After stripping the city of its context and all of the attendant complexities in which social scientists deal, West is finally able to realize an “urban science” that has until now been elusive. In his scenario, there has been no serious study of the city, necessitating his invention of the field of urban science akin to how Kepler advanced physics in the 17th century with his theory of planetary motion. As C. Emory Burton puts it in his letter to the Times, “West could hardly invent it [urban science], because social science — particularly the field of urban sociology — has been working on this for many decades.” And urban sociology is by no means alone: urban anthropology, economics, geography and number of other disciplines in the social sciences have investigated cities, not to mention the interdisciplinary field of urban studies. The failure of one discipline to account totally for the study of the city is not a failure of methodology, but rather the recognition of the dynamism of cities and the different ways in which they can be read according to our different experiences of, and interests in, them.
This leads to the broader problem facing those interested in cities who recognize that “urban science” cannot totally explain the city and, more generally, those who believe that social relations cannot be observed through a microscope. Surely statistical analysis and demography are important aspects in understanding urban areas, and aspects about which the reductive powers of the “hard sciences” have much to teach. But to listen to West struggle with the problem of whether his prototypical amorphous city is itself an organism or not is painful. Cities are amalgamations of forces natural as well as man-made and cannot be viewed objectively from a disembodied viewpoint; cities cannot be objectively observed any more than human consciousness can. They are not organisms external to us but rather dynamic and ephemeral assemblages of which we are a part.
If some of us cringe when hearing West recount that, “One of my favorite compliments is when people come up to me and say, ‘You have done what Jane Jacobs would have done, if only she could do mathematics,’” it is because, while making foundational contributions to the field of urban economics, we are most indebted to Jacobs for the recognition that much of the study of the city is about understanding perspective, and the realization that our experience of the city is inextricable from our subjectivities. Her criticism of modernist planning retains relevance today for how it elevated the power of individual observation of the city over that of objectivist viewpoints of the city. An imminent task before those of us interested in studying cities is to read the broader forces at work on the city through the lens of our individual experiences of the world.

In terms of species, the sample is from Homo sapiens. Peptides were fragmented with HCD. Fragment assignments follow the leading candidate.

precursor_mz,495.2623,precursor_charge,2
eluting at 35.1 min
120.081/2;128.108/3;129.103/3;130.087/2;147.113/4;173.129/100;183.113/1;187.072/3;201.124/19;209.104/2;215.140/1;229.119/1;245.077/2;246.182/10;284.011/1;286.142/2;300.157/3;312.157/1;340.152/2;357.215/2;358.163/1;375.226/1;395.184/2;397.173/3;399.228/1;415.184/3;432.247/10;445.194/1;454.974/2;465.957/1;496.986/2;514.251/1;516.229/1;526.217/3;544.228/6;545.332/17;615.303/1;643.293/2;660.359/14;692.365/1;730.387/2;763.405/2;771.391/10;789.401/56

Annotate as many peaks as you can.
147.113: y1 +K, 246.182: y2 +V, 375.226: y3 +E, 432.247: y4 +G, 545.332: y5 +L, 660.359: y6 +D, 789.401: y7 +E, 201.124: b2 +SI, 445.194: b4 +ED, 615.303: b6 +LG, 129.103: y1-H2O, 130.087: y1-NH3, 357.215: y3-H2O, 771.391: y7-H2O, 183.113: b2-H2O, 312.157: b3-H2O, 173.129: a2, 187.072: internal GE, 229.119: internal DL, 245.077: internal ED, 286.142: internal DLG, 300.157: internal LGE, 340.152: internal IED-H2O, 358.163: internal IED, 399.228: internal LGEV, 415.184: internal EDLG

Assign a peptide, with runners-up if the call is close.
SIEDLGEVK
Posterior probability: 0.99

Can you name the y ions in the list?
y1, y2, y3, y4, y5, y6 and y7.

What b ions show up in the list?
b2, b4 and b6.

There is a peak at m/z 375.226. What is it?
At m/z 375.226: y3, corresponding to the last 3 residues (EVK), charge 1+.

In interpreting our “urban future,” the territory has never been more ambiguous and uncharted than it is now, as cities find themselves at the collision points of global shifts in capital, governance, demographics, climate change as well as political and cultural identity, and each in different ways. Perhaps never before has the search for a totalizing “urban science” been more inappropriate. Perhaps never before has asserting the importance of human experience and embodiment in studying the city been more important. The stakes are no less crucial than making our cities more sustainable, but also debating what kind of cities we want to live in, and making those visions into reality.
Eric Peterson sometimes writes things and sometimes designs things. He is a former project associate of Urban Omnibus and lives in Brooklyn.
Image: Coruscant at night. Rendering by Yannick Dussealt for LucasFilm LTD’s Star Wars Episode III Revenge of the Sith
The views expressed here are those of the author only and do not reflect the position of Urban Omnibus editorial staff or the Architectural League of New York.